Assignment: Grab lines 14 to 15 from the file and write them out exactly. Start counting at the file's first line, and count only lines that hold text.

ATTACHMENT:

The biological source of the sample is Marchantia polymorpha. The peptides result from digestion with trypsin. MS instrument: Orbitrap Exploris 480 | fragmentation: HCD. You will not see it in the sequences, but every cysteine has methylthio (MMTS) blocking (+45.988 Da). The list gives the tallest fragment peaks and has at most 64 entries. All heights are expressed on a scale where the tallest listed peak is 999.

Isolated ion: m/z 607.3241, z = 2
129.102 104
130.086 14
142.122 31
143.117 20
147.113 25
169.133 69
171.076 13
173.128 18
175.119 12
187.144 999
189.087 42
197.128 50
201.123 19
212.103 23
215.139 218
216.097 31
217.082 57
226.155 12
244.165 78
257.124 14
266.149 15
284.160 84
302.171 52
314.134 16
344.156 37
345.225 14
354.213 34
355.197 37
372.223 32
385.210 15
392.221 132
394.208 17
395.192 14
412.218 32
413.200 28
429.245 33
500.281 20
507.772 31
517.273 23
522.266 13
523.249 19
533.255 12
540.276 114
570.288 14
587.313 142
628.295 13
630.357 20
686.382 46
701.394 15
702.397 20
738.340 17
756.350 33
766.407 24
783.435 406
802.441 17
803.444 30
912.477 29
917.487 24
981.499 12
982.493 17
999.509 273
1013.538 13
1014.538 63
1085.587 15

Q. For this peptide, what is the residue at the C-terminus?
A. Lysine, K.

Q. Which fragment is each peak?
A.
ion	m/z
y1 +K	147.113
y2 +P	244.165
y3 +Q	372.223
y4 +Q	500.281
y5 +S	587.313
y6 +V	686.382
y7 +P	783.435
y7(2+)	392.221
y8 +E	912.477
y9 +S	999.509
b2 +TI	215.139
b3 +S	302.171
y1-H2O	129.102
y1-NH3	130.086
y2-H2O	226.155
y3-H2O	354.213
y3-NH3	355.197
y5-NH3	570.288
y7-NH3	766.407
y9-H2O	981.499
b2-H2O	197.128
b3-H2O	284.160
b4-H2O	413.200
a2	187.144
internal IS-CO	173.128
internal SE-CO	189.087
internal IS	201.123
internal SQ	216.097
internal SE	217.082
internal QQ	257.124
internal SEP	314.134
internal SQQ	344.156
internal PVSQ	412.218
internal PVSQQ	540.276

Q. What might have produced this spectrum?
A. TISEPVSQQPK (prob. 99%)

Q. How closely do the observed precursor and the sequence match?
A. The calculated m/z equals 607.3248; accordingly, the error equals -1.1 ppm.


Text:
197.128 50
201.123 19